Terrorism remains a significant concern and is a sensitive topic in the U.S. However, there are those who argue that some security efforts go a bit too far when it comes to protecting air travellers from attacks. Among such sensitive topics, none is drawing as much criticism and attention as the recently deployed "whole-body imaging" scanners.
The new scanner was first deployed in Phoenix, Arizona, in November 2007, and has since been deployed at 40 airports. The 40 deployed machines cost $170,000 each and provide an alternative to pat-down for customers repeatedly setting off the metal detector.
The system has its advantages -- it is much faster than a pat-down search, taking only 15 to 30 seconds, where a pat-down search can take up to 3 to 4 minutes. The device also is touted as very safe, using millimeter wave technology, and emitting approximately 10,000 times less radio frequency than a cell phone.
However, the unsavory aspect to some is that the system reveals semi-nude images and anatomical features according to CNN. The image produced is milky white with the face and the skin blurred to protect the identity. Two officers work the scanner -- one leads the passenger into it, and never sees the images; the other takes and examines the image, but never sees the passenger. The system is designed to provide extra protection to peoples' identity.
Despite the presence of visible anatomical features, including male genitalia, Tulsa screener Debbie Shacklett states, "[The images] are not pornographic at all. I don't look at them as people. I look at them as a thing that could have something on it."
Lillie Coney, associate director of the Electronic Privacy Information Center, which is fighting the deployment, though, says they represent a grotesque invasion of privacy. She states, "People need to know what's happening, with no sugar-coating and no spinning. We don't have the policy to hold (the TSA) to what they say. They're writing their own rule book at this point."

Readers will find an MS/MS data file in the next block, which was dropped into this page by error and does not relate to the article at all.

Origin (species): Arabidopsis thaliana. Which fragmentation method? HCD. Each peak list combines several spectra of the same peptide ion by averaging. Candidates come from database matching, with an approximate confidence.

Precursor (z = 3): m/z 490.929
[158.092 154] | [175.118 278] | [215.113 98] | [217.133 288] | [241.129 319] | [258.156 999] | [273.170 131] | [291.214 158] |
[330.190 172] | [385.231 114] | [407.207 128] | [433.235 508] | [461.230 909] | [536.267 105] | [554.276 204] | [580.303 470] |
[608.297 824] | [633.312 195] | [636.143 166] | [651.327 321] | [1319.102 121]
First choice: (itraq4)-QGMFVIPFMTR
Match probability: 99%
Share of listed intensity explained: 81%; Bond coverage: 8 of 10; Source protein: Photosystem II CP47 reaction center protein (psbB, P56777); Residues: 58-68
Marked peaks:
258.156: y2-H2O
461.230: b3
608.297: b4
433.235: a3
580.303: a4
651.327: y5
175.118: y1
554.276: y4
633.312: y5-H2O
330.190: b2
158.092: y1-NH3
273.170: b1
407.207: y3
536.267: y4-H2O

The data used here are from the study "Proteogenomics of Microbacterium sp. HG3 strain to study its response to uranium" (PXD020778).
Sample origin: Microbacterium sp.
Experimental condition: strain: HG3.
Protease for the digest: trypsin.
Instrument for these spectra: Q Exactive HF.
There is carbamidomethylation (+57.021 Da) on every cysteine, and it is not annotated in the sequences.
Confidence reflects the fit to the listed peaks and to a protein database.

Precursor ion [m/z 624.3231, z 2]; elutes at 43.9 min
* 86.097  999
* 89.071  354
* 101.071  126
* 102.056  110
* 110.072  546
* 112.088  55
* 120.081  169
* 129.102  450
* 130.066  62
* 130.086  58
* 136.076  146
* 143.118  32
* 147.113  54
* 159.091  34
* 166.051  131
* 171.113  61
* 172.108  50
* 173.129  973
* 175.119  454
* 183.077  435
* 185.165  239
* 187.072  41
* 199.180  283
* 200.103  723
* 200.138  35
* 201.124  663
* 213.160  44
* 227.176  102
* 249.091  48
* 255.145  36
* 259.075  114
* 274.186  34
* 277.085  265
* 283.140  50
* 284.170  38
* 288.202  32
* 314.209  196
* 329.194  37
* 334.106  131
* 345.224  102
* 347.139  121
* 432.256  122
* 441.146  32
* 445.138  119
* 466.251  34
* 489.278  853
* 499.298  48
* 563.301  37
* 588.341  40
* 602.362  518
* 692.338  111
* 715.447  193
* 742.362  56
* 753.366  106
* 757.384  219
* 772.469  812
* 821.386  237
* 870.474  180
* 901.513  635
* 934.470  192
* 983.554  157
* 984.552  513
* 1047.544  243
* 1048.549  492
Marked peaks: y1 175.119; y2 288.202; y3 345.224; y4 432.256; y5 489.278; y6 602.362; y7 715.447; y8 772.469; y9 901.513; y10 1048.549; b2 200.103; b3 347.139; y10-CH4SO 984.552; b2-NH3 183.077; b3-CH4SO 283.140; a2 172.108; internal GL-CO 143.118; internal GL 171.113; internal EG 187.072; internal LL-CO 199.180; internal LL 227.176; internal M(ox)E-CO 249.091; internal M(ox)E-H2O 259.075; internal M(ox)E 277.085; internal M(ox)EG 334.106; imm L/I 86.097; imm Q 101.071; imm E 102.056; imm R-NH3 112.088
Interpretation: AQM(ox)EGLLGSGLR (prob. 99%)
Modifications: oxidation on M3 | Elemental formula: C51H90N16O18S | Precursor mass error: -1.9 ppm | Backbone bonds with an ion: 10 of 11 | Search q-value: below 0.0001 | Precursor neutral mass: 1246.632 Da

She adds, "What they're showing you now is a dumbed-down version of what this technology is capable of doing. Having blurry images shouldn't blur the issue"
Rep. Jason Chaffetz (R-Utah) has introduced legislation to ban the machines. Like Ms. Coney, he is opposed to the scanners and the clearer "backscatter" technology scanners, which the TSA says it does not currently deploy.
Chris Calabrese, a lawyer with the American Civil Liberties Union comments on the issue, "A choice between being groped and being stripped, I don't think we should pretend those are the only choices. People shouldn't be humiliated by their government,” to satisfy security concerns.
The TSA says that the deployment is still in the pilot phase. However, officials say they say that they believe the program has been a success so far, and they hope to see it expanded to more airports. In the meantime, the issue of these blurred nude images seems unlikely to go away.
quote: The 40 deployed machines cost $170,000 each and provide an alternative to pat-down for customers repeatedly setting off the metal detector.
quote: The truth is a lot of you don't realize how this all really works
quote: However, officials say they say that they believe the program has been a success so far, and they hope to see it expanded to more airports. In the meantime, the issue of these blurred nude images seems unlikely to be unlikely to go away.
quote: Seriously anyone who's job it is to look at these images doesn't even care to look at your genitalia.